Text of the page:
Wideband Active and Passive Antenna
Solutions for Handheld Terminals.
PhD Thesis, Uppsala University,
Jan. 2006, 72 pp. summary.
Dissertation in Engineering Science with specialization
in Microwave Engineering, publicly examined
in Polhemssalen, Ångström Laboratory,
Uppsala on February 2, 2007 at 10.45 a.m.
The thesis available in
Paper copies of the thesis can be obtained from
Signals and Systems Group, Uppsala University,
Box 534, SE-75121 Uppsala, Sweden.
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The research field of handheld terminal
antennas has witnessed a remarkable
evolution during the last decade.
Less than 10 years ago, mobile phones
were used exclusively for voice communication,
utilizing a single wireless
system (e.g. GSM) and a single frequency band
(e.g. 900 MHz). The terminal
antenna was external; either a retractable
rod or a coil/helix. Today, standard modern
phones supports 4-5 cellular bands, Bluetooth,
FM radio, Digital TV, Wireless LAN etc, and
due to consumer requirements the external
antennas have become almost completely
replaced by complex internal counterparts.
As more features have been added to each
new generation of wireless terminals,
the size of the phones has become progressively
smaller. In particular, the current trend of
ultra-thin mobile phones implies a substantial
reduction of the available impedance bandwidth
obtainable by using the standard planar
inverted-F antennas (PIFA) that is typically
deployed. While this trend of size reduction,
as demanded by the consumers, was made possible
by advancements in battery technology,
LCD displays and low-power/high integration
circuit technology, the antennas are not as
prone to size reduction since their performance
- mainly the achievable bandwidths
- is related to their occupied volume by laws of physics.
In this thesis, solutions and studies related
to modern requirements, in particular concerning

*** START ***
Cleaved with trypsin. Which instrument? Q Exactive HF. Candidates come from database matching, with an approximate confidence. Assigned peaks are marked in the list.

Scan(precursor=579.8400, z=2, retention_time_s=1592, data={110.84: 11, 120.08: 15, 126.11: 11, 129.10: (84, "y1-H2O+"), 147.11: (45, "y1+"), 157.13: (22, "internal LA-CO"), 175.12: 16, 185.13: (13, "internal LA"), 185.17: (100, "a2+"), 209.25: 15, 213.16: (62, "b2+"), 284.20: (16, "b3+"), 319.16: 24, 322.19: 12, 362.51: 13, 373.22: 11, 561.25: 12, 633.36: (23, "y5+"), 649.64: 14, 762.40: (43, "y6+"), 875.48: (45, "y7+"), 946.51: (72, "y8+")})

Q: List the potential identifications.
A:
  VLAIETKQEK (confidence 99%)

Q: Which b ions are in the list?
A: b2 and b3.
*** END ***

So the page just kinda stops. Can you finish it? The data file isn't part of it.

bandwidth, on handheld terminal antennas have
been presented. A major theme has been the role
of the chassis resonator - how to utilize it for
maximum bandwidth, and how it is affected by
the users head in talk position. In addition, an
internal antenna for FM radio reception
has been demonstrated, together with a method
of utilizing the earpiece cord for reception of digital TV.
This thesis presents solutions and studies
related to the design of wideband antennas
for wireless handheld terminal applications.
A method of electrically shortening the terminal
chassis length to obtain resonance at high
frequencies has been proposed and evaluated,
thereby increasing the antennas impedance bandwidth.
No significant effect on the lower frequency band
in a dual-band antenna prototype has been observed,
making the method suitable for multi-band
applications. The chassis has further been
utilized as a zero-thickness 0.9 - 2.7 GHz high
efficiency antenna by inserting a notch in the
chassis center, and a feasibility study for typical
phones has been performed. Additionally, the effect
of talk position on the chassis wave-mode has been
investigated, where the standard equivalent circuit
model for terminal antennas has been modified to
include the presence of the users head.
The model has been used to explain measured and
simulated effects concerning frequency detuning,
efficiency reduction and bandwidth enhancements
when the terminal is placed in talk position.
The use of a hands-free earpiece cord is currently
mandatory for FM radio reception as the cord
is utilized as antenna. However, there is
currently a market driven demand for removing
the cord requirement since many modern phones
are equipped with speakers and Bluetooth headsets.
In this thesis, an active ferrite loop antenna
is proposed as an internal replacement/complement
with a performance of -23 dB (G/T degradation)
compared to a full-size lossless dipole in urban
environments. Also, a modification to the cord is
suggested for DVB-H reception.
Complex matching networks have been investigated
to increase the bandwidth of dual band PIFA antennas,
and a printed dual band dipole has been integrated
with a modified Marchand balun for dual resonance
at two separate frequency bands, thus covering
the commercial cellular bands 824-960 and
1710-2170 MHz with a single antenna.
Active antennas, impedance matching, dipole antennas,
baluns, slot antennas, microstrip
antennas, mobile antennas, multifrequency antennas,
antenna proximity factors,
receiving antennas, ferrite devices.